13. The Sub-Judge refused to admit the Collector's Ledger as it was tendered at a late - stage of the case, but we thought it right to admit it as a public document about which there was no dispute and the learned Vakil for the Respondents very frankly admitted that he could have no objection to its going in, though he asked us at the same time to take in the judgment in appeal of the Commissioner. This we saw no objection to doing and we have already dealt with it above.
14. We may point out that there is evidence that the existence of the arrear of Rs. 69-13-9 may have purposely been withheld from the plaintiff for we find certain pencil calculation on the back of Exhibit I showing that the person, who estimated the plaintiff's dues at Rs. 807-1-1, had Exhibit I actually before him and in his hands when he made the calculation. One of the witnesses, who knows the mohurir Prabhat Chandra's handwriting well and who attests it in the entries made in ink in Exhibit I, does not venture to deny that the pencil entries are his but says he cannot make out in whose writing they are. This witness Utpal Chandra Bhutacharya, Land Revenue Touzi mohurir, says that parties have always made all necessary enquiries from Prabhat and this practice has been going on ever since he joined the Department. He significantly asks: 'From whom but Prabhat Babu should parties get these informations as to how much is deposited?' and this rather discounts the value of the Commissioner's judgment which is based on the fact that plaintiff's agent had no business to rely on casual enquiries from a busy man like the mohurir, Prabhat, oil the day before the sales. Prabhat himself gives a very half hearted denial to the pencil entries and we must take it that he alone had the opportunity of making them. He does not deny that the karpardaz came to him for information but says he does not remember, but he admits that he was the man who the very next day certified to the Collector that Rs. 69-13-9 remained unpaid without drawing any attention to the fact that this sum was due under a certificate for pulbandi, although the order sheet was before him and he boasts in his evidence that he could not make an incorrect statement under those circumstances. Yet the order sheet (pages 9-16) clearly shows the reference number of the certificate on the face of it.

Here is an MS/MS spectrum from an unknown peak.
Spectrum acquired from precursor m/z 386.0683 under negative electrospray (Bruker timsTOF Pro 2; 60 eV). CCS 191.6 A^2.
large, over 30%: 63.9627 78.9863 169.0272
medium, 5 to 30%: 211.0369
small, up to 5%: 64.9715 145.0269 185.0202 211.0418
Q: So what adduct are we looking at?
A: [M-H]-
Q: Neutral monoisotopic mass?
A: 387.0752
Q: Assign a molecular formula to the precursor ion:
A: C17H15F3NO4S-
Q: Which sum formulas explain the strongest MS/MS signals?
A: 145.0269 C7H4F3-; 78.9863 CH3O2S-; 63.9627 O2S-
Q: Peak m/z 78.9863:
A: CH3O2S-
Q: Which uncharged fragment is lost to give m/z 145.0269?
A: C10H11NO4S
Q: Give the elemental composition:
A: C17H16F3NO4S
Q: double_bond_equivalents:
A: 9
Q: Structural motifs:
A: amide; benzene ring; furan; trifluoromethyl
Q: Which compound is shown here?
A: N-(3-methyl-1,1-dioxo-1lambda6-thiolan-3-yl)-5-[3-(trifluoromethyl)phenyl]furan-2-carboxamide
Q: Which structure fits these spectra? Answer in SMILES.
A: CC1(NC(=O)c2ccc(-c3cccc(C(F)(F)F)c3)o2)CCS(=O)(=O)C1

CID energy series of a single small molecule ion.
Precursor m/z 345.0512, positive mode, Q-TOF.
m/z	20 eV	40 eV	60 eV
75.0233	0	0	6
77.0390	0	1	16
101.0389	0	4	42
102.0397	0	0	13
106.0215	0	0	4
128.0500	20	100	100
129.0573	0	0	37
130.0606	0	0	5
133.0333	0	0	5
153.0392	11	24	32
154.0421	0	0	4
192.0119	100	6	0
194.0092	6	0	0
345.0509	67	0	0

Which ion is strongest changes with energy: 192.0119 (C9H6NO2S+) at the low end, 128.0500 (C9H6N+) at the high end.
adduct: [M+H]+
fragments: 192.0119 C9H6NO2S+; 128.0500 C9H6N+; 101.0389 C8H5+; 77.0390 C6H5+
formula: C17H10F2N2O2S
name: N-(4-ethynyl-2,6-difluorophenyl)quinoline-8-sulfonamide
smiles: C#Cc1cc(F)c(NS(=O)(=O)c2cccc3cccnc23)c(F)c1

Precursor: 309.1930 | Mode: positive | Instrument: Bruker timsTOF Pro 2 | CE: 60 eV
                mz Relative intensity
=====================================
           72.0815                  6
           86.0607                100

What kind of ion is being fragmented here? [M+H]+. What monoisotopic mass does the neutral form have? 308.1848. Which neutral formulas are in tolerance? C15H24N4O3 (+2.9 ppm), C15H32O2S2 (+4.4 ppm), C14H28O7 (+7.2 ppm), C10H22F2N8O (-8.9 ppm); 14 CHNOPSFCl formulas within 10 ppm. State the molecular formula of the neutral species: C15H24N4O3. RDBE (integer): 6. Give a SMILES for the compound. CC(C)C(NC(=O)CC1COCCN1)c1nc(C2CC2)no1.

15. We fully appreciate the improtance of the dictum of their Lordships of the Judicial Committee in the case of Gobind Lal Boy v. Sam Janam Misser 21 C. 70 at p. 83 : 20 I.A. 165 that anything which impairs the security of purchasers at Revenue sales tends to lower the price of estates put up for sale and that the purchaser should not be exposed to the danger of having his sale set aside after a year upon new grounds.
16. But the ground taken in this case is not new. It is the ground that has been apparent on the face of the Collectorate proceedings from the beginning and was taken on the grounds of appeal to the Commissioner. Having regard to the carelessness apparent in this case with which any and every statement of a mohurir is accepted by the Subordinate Revenue officers and passed on to the Collector and to the immense temptation these mohurirs are under to traffic in Revenue sales, we think that the evidence of the bona fides of the mohurirs should be most carefully scrutinized and when as in this case there appears prima facie suspicion of misrepresentation, the technical effect of the Collector's order should be very strictly interpreted in favour of the plaintiffs.
17. There is no direct evidence of an attachment under the certificate for Rs. 69-13-9 but the certificate itself obtained the force of a decree on the 12th March 1907 when it was filed and the order for sale on 26th March, which was passed on the same day, is clearly an order for execution of the decree by sale and operates as an attachment within the meaning of Section 17, for the words of that Section are not 'ordered to be attached' but 'held under attachment by the Revenue authorities otherwise than by order of a Judicial authority,' but the sale is not bad on that ground alone since the attachment, if any, was made after the last day of payment and after the estate had become liable to sale for arrear of Government Revenue--Bunwari Lall v. Mohabir Persad 12 B.L.R. 297 : 1 I.A. 89. But the main ground for holding that the sale must be set aside is that it is not for arrears of Revenue at all. Section 33 says 'no sale for arrears of Revenue shall be annulled by a Court of Justice', it does not say 'no sale purporting to be for arrears of Revenue shall be set aside'. It is in vain to say that the Collector could have sold the estate for arrears of embankment charges if he had not issued a certificate and had proceeded under Section 5 of the Act.